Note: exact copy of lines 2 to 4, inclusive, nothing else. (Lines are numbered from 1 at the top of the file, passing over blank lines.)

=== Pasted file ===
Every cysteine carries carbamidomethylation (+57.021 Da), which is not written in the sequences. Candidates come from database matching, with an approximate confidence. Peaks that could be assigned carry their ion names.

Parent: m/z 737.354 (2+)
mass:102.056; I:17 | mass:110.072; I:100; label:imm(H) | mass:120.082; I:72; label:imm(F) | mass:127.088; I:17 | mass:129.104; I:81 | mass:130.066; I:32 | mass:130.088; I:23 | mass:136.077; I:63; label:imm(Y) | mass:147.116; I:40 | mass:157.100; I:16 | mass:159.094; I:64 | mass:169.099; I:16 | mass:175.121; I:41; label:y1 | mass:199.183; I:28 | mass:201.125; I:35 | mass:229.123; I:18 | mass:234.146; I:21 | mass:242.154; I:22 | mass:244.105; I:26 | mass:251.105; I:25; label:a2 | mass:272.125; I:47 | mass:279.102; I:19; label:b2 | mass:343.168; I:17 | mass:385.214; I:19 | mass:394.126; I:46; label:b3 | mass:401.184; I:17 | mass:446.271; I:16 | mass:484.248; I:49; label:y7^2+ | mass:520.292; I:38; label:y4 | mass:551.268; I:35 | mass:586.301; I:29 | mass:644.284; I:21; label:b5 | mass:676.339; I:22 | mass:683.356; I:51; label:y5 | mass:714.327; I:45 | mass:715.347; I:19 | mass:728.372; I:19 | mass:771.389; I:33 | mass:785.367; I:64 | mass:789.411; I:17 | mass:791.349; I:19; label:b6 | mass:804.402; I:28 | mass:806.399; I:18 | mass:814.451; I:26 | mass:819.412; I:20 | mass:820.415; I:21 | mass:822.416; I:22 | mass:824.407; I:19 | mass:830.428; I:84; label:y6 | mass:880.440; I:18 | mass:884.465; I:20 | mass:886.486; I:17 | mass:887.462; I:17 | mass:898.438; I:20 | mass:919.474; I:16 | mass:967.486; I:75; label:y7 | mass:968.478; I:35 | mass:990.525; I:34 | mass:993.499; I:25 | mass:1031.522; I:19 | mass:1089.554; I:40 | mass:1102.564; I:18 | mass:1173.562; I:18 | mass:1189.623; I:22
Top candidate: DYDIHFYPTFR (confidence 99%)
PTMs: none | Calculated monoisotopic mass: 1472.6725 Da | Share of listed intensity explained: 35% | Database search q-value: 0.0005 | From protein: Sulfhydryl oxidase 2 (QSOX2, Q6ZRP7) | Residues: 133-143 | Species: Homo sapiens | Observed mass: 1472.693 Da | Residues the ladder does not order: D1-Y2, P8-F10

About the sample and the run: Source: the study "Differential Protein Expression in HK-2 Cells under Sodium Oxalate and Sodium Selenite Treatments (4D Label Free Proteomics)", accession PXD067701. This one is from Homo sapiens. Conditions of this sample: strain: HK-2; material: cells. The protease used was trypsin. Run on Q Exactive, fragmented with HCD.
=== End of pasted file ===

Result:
Parent: m/z 737.354 (2+)
mass:102.056; I:17 | mass:110.072; I:100; label:imm(H) | mass:120.082; I:72; label:imm(F) | mass:127.088; I:17 | mass:129.104; I:81 | mass:130.066; I:32 | mass:130.088; I:23 | mass:136.077; I:63; label:imm(Y) | mass:147.116; I:40 | mass:157.100; I:16 | mass:159.094; I:64 | mass:169.099; I:16 | mass:175.121; I:41; label:y1 | mass:199.183; I:28 | mass:201.125; I:35 | mass:229.123; I:18 | mass:234.146; I:21 | mass:242.154; I:22 | mass:244.105; I:26 | mass:251.105; I:25; label:a2 | mass:272.125; I:47 | mass:279.102; I:19; label:b2 | mass:343.168; I:17 | mass:385.214; I:19 | mass:394.126; I:46; label:b3 | mass:401.184; I:17 | mass:446.271; I:16 | mass:484.248; I:49; label:y7^2+ | mass:520.292; I:38; label:y4 | mass:551.268; I:35 | mass:586.301; I:29 | mass:644.284; I:21; label:b5 | mass:676.339; I:22 | mass:683.356; I:51; label:y5 | mass:714.327; I:45 | mass:715.347; I:19 | mass:728.372; I:19 | mass:771.389; I:33 | mass:785.367; I:64 | mass:789.411; I:17 | mass:791.349; I:19; label:b6 | mass:804.402; I:28 | mass:806.399; I:18 | mass:814.451; I:26 | mass:819.412; I:20 | mass:820.415; I:21 | mass:822.416; I:22 | mass:824.407; I:19 | mass:830.428; I:84; label:y6 | mass:880.440; I:18 | mass:884.465; I:20 | mass:886.486; I:17 | mass:887.462; I:17 | mass:898.438; I:20 | mass:919.474; I:16 | mass:967.486; I:75; label:y7 | mass:968.478; I:35 | mass:990.525; I:34 | mass:993.499; I:25 | mass:1031.522; I:19 | mass:1089.554; I:40 | mass:1102.564; I:18 | mass:1173.562; I:18 | mass:1189.623; I:22
Top candidate: DYDIHFYPTFR (confidence 99%)